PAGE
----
Classification, Origin & Characteristics
Cocaine is classified as a stimulant. It is derived from the coca leaf which grows in South America and is known for its medicinal value. There are two forms of cocaine; powdered cocaine and crack. The powdered, hydrochloride form can be snorted or dissolved in water and injected. Crack is cocaine that has not been neutralized by an acid to make the hydrochloride salt. This form of cocaine comes in a rock crystal that can be heated and its vapors smoked.
Cocaine is generally sold on the street as a fine, white, crystalline powder. Street dealers may dilute pure cocaine with inert substances such as lactose, cornstarch, and/or sugar. Other active substances may include stimulants such as amphetamines.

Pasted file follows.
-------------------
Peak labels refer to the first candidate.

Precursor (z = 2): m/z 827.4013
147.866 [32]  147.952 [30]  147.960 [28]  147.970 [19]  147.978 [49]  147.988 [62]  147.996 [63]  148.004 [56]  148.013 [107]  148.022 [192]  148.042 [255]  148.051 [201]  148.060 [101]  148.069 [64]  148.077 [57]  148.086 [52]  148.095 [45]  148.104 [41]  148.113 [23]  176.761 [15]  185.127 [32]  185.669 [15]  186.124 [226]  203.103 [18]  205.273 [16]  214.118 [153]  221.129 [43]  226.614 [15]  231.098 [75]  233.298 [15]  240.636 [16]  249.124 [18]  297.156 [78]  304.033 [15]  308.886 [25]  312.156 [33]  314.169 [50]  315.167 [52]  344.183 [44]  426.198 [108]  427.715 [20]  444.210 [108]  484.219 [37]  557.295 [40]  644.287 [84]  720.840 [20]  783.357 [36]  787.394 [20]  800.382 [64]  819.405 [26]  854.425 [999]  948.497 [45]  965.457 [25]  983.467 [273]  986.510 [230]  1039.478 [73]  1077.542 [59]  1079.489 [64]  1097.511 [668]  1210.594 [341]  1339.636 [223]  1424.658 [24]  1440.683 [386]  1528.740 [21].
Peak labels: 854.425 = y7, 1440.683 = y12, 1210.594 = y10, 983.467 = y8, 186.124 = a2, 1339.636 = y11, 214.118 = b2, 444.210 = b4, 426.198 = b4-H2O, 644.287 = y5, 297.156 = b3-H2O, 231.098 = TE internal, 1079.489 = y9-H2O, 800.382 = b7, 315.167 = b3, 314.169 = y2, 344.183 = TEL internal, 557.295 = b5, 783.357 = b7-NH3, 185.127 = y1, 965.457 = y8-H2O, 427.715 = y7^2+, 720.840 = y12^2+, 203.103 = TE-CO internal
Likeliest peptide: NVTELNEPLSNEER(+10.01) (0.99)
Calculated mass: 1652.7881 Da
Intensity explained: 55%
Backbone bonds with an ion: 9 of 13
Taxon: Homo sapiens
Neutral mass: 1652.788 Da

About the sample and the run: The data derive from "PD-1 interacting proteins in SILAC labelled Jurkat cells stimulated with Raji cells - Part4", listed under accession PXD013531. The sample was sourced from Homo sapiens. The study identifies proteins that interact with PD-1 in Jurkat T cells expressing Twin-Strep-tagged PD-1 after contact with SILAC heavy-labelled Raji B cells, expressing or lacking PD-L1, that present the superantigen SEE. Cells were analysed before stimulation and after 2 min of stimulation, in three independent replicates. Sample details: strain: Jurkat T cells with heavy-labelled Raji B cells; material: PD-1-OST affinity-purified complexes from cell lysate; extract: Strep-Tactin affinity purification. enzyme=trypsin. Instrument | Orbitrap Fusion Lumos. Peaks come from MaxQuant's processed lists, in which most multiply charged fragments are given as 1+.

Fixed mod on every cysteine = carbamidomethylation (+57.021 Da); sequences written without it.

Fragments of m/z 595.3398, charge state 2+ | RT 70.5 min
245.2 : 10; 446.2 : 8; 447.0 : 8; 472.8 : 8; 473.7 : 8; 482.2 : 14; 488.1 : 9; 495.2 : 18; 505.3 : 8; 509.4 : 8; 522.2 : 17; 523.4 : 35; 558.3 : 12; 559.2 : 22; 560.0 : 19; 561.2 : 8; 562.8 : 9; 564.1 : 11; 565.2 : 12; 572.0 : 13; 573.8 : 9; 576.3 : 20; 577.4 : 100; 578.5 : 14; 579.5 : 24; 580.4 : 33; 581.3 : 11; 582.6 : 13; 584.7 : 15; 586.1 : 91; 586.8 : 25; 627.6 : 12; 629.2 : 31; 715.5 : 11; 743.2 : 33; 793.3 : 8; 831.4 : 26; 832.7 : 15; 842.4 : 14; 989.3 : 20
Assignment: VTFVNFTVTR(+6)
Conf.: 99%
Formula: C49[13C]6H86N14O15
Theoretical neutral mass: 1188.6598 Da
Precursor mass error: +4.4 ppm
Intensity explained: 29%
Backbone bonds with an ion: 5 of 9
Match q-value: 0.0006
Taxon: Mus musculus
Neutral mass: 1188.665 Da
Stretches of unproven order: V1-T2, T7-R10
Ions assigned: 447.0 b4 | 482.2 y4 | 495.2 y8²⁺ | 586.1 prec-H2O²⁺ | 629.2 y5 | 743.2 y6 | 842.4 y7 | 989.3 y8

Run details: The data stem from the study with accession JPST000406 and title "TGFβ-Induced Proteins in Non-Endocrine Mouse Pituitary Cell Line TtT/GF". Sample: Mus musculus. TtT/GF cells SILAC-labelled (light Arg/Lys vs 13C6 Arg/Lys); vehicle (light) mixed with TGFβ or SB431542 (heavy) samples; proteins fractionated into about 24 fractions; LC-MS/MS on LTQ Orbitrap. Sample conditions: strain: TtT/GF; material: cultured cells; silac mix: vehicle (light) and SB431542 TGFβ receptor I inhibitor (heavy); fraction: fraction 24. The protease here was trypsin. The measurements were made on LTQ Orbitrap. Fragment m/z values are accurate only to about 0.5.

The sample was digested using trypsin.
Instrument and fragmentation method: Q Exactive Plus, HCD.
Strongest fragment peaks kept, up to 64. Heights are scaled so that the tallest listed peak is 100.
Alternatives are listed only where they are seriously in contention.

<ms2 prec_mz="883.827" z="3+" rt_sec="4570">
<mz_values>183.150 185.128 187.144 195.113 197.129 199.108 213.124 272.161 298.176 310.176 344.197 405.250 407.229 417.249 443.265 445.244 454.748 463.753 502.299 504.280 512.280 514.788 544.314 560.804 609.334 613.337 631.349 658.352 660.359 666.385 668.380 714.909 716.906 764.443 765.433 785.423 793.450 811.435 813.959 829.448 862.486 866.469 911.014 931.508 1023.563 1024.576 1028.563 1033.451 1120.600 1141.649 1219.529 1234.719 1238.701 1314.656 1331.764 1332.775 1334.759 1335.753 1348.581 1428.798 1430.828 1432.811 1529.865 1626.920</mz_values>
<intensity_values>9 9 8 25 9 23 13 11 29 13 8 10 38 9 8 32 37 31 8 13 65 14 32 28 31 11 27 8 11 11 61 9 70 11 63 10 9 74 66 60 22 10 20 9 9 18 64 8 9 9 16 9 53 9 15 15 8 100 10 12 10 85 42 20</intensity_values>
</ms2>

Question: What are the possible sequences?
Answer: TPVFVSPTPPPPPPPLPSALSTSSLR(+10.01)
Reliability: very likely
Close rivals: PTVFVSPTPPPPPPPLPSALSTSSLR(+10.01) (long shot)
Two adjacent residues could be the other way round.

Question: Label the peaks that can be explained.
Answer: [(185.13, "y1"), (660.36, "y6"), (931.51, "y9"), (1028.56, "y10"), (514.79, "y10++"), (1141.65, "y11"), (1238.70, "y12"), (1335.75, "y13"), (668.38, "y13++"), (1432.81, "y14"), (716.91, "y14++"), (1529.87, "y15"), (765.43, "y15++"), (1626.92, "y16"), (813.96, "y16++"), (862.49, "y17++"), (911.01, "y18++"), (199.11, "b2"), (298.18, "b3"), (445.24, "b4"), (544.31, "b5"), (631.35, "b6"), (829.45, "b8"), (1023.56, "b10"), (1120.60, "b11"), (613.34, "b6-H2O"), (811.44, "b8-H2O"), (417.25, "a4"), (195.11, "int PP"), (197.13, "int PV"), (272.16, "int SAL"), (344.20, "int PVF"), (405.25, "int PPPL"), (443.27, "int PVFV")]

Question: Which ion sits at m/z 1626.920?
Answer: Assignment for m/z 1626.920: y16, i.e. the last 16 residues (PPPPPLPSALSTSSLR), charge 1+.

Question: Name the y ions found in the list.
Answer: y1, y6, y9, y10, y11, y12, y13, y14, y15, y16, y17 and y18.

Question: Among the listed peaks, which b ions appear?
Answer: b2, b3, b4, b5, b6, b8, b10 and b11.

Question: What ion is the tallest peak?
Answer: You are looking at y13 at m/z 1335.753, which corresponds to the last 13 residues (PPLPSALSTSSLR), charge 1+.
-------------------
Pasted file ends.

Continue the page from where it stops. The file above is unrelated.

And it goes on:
Medicinal & Derivative Use
Cocaine has a useful medical purpose. Cocaine has the ability to deaden nerve endings this it is commonly used as an anesthetic. Derivatives of cocaine can include sunburn sprays, and Novocain.
Some of the signs of cocaine use can include blurred vision, dilated pupils, tremors and twitching, and chest pains or pressure. In general, cocaine use causes:
- Decreased Appetite
- Elevated Blood Pressure
- Elevated Heart Rate
- Elevated Respiratory Rate
Long term effects of use include a strong psychological dependence and varying degrees of physical tolerance.
Crack is derived directly from cocaine. Cocaine powder is dissolved in a solution of ammonia or baking soda and water. The solution is boiled until a solid substance separates from the boiling mixture. The solid substance, crack cocaine, is allowed to dry and then broken or cut into “rocks” of varying weights. Crack is typically heated and smoked. The term “crack” comes from the crackling sound heard when it is heated.